September 15, 2020; Forbes
Eighty-seven-year-old Chuck Feeney has survived Atlantic Philanthropies, and that’s just how he wanted it.
On September 14, 2020, Feeney and his wife signed papers to close the charity after giving away around $8 billion over 40 years.
Feeney is the prototype—as is acknowledged by Warren Buffett, Bill Gates, and a host of others—of the billionaire dedicated to giving away his full fortune during his lifetime, (in this case, minus a measly $2 million retained to see to his living expenses). He often gave anonymously but ambitiously to address big problems, sometimes ones that were longstanding and entrenched. And he never succumbed to the petty conceit of putting his name on buildings.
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Among Feeney’s largest investments were $3.7 billion given to education and nearly $870 million to fund human rights and social change work, including such stuff as $62 million in grants to abolish the death penalty in the US and $76 million to support grassroots campaigns to pass Obamacare. But among the work for which he is best known are his deep investments in Ireland, where he gave $2 billion during and in the aftermath of the peace process.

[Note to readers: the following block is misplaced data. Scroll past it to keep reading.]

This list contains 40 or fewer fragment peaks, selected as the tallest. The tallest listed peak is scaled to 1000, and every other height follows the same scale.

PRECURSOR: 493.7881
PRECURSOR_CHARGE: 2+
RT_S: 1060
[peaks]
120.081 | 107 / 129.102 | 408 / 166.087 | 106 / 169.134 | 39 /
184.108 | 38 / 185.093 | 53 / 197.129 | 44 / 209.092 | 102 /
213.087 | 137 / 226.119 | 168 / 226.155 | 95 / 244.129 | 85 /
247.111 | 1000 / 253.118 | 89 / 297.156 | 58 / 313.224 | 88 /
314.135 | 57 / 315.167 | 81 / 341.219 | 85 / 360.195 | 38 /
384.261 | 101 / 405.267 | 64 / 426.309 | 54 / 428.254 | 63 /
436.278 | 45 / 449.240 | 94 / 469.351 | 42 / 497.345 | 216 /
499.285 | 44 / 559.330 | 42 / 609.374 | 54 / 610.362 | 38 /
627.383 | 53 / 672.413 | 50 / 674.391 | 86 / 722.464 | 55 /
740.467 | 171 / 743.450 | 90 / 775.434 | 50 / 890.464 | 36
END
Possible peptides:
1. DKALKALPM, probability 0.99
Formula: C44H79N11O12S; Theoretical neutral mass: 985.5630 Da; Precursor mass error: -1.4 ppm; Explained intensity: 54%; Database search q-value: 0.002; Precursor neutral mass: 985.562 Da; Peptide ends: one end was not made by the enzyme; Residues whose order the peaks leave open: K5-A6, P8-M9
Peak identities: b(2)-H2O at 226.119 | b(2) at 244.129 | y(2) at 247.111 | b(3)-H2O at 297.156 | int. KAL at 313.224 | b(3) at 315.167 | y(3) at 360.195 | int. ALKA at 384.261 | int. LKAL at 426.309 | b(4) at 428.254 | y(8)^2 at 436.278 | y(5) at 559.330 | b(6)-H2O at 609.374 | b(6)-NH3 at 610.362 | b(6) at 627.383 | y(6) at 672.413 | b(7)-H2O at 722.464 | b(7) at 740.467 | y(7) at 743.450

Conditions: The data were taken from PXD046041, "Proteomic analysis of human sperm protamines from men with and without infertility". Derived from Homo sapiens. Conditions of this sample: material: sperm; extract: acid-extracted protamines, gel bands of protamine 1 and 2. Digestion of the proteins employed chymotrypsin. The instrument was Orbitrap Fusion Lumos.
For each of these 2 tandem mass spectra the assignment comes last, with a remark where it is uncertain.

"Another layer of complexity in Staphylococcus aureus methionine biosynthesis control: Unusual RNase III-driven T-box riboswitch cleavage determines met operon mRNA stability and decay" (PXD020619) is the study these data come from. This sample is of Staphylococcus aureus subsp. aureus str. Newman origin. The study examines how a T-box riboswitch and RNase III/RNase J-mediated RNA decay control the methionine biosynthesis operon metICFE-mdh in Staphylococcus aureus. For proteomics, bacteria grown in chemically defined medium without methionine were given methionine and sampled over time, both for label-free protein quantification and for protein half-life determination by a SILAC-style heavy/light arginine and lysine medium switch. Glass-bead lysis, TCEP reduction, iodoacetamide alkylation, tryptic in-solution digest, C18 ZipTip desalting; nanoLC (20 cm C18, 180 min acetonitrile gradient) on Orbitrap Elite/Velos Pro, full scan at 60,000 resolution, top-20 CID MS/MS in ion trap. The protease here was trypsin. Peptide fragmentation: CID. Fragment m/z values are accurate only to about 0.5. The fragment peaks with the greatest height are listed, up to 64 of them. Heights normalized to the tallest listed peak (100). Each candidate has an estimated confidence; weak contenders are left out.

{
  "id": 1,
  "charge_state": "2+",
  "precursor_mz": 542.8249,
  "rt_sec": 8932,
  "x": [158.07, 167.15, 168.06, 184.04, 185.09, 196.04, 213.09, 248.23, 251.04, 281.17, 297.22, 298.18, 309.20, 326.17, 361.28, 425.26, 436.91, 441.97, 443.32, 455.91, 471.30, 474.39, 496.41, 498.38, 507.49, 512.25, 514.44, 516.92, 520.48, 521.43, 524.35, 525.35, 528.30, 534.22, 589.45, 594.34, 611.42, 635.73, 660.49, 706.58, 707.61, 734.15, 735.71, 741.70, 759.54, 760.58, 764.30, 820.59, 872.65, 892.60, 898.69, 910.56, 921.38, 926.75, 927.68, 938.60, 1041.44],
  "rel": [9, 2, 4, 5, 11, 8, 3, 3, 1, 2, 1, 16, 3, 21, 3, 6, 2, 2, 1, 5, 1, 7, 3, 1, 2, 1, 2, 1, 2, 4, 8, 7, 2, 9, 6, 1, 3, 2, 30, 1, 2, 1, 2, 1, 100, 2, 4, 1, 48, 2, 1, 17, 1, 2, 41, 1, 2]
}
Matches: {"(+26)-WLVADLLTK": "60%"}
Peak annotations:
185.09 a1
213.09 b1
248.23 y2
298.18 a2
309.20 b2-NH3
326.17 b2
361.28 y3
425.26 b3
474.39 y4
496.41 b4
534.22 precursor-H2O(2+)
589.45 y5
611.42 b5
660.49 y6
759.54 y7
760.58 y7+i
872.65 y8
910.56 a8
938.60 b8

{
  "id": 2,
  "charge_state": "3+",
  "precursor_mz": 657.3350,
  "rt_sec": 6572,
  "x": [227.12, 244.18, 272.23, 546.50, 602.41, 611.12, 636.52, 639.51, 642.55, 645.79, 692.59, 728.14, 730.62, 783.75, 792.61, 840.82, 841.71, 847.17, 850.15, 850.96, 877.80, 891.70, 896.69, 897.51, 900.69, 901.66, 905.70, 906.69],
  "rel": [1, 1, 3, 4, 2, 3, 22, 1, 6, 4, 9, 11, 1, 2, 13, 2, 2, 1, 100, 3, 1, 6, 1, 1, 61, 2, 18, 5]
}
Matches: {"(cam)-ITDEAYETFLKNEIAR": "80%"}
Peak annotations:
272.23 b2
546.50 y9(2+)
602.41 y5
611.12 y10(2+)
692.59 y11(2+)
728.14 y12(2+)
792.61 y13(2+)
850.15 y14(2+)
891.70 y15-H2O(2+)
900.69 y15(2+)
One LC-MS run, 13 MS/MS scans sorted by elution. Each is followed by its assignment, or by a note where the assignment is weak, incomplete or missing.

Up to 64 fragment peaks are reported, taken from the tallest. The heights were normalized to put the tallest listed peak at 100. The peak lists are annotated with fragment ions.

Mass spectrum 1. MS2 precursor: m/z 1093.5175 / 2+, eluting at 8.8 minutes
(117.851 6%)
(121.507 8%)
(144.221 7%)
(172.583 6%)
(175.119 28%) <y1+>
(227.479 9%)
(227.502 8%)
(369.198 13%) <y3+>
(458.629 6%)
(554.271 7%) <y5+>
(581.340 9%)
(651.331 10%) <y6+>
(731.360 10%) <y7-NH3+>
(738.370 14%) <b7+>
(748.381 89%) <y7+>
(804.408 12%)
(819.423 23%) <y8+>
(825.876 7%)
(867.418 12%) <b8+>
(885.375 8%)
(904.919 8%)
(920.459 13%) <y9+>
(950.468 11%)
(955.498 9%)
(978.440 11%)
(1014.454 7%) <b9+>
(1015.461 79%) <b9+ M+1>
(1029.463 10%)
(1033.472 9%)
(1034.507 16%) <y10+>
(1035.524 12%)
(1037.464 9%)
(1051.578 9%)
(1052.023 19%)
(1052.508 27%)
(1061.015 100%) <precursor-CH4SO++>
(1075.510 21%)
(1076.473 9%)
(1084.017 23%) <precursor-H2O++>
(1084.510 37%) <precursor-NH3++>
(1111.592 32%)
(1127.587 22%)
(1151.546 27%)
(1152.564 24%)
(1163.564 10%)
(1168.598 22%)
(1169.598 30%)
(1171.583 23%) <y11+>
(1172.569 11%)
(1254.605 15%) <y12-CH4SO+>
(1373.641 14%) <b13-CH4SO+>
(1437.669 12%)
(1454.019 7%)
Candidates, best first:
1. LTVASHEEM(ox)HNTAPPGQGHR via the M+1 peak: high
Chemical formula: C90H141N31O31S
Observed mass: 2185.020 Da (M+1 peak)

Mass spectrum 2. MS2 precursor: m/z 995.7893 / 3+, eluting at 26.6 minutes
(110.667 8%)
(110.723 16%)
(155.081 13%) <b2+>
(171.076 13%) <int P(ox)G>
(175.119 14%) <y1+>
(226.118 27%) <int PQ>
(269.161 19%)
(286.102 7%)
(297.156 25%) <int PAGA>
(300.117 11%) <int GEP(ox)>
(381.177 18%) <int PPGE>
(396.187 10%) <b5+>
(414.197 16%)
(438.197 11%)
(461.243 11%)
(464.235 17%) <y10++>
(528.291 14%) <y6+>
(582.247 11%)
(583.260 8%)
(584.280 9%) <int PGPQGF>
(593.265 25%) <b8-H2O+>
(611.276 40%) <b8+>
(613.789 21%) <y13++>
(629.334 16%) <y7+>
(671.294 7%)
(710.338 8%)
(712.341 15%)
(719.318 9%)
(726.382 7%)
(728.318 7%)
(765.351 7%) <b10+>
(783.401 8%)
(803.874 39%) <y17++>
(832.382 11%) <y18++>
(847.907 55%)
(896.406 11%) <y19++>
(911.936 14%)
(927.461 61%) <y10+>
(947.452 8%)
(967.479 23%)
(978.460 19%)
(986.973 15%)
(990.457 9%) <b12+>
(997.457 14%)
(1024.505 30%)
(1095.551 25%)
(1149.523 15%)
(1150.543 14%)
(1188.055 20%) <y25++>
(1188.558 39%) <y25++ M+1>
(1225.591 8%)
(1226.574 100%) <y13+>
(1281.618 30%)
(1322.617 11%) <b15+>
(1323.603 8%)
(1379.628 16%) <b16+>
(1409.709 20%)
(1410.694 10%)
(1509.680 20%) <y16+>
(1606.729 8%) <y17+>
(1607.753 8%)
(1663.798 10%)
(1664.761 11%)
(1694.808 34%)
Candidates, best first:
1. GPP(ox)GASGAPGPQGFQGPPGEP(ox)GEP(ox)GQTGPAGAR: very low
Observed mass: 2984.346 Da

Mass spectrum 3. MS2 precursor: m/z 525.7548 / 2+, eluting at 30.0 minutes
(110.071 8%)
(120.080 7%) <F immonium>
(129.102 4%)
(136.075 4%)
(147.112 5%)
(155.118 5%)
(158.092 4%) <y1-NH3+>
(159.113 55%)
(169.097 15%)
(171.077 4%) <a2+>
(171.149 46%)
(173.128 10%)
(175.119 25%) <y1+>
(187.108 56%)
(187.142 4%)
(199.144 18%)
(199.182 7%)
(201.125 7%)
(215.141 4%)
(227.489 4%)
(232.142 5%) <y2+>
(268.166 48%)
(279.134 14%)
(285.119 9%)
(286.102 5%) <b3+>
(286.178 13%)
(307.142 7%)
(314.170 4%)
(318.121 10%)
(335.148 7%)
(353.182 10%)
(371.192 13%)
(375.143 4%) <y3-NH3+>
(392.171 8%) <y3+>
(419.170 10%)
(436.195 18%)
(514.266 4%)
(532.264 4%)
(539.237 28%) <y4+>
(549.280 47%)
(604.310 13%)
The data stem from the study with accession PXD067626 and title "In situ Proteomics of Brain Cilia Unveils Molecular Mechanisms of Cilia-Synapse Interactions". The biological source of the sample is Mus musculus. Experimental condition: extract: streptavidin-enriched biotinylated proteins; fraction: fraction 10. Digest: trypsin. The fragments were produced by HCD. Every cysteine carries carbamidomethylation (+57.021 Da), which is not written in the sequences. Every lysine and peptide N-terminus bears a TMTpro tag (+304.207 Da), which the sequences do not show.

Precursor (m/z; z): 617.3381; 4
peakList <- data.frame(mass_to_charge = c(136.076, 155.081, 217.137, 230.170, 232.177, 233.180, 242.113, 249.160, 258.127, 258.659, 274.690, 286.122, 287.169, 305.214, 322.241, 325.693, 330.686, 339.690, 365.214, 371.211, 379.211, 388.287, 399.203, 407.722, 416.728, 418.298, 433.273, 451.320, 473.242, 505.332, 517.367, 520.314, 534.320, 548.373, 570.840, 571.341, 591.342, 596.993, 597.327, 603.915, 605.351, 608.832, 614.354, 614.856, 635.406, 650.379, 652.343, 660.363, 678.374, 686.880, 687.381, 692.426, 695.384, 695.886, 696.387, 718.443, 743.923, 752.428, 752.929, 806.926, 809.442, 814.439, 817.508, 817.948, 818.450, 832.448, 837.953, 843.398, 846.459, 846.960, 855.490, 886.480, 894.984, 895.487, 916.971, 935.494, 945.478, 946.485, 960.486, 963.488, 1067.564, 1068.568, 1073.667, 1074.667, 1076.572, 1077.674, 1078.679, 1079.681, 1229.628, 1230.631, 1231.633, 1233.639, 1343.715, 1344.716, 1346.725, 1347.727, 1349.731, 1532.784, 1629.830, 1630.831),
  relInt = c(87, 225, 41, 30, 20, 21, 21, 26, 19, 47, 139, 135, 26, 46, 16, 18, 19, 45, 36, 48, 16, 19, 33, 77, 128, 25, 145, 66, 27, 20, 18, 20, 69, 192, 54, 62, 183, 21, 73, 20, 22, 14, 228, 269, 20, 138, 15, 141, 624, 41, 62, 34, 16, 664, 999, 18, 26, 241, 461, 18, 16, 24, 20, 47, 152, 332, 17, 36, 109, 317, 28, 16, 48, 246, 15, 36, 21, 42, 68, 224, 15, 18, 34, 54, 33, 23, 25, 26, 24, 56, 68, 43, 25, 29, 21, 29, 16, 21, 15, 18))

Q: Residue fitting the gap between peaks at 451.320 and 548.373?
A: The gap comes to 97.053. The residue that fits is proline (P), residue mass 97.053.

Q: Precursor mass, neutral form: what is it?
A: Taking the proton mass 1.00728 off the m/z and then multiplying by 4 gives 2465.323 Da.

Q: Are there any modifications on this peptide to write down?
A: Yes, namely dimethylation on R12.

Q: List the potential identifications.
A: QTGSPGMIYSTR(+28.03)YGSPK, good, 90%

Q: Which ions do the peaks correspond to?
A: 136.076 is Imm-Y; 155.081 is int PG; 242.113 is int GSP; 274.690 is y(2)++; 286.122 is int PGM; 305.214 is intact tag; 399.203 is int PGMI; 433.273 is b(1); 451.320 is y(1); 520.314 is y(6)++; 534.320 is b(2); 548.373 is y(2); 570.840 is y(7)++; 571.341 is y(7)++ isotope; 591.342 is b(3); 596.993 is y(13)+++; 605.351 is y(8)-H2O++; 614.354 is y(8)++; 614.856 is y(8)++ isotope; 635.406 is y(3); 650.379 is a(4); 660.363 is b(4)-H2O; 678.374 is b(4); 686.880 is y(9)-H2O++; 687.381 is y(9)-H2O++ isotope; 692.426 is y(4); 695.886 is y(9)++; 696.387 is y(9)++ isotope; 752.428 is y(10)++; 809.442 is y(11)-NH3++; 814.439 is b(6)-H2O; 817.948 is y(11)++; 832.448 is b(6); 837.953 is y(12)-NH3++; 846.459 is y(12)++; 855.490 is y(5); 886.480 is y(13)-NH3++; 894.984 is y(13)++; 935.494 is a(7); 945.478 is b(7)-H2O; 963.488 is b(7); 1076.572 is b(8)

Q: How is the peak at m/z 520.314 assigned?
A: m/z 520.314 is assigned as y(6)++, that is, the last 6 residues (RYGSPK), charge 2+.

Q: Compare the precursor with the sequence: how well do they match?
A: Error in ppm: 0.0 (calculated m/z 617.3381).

While his final grant was made in 2016, the September closing ceremony for Atlantic Philanthropies, at which only Feeney’s wife Helga and Christopher Oechsli, president and chief executive of the foundation, were present in person, has been set for seven years. As might have been expected in these times, it was shared quietly over Zoom.
In the midst of all of this justifiable lauding, we do wish to acknowledge one point: the Forbes article that inspired this one is headlined “The Billionaire who Wanted to Die Broke…Is Now Officially Broke.” It speaks of Feeney living a “monkish existence” in an apartment in San Francisco. And, indeed, the apartment is a rental. But let’s be clear, because we are used to talking about the super-rich as though they live in a different universe from the rest of us. Feeney simply chose not to entirely desert the one into which he was born and in which he was trying to apply his money. Instead, the privilege of directing such massive giving, as someone not known for stepping back and being hands-off, was sufficient.
Congratulations, Mr. Feeney. You saw it through, and we hope people still think your jokes are funny.—Ruth McCambridge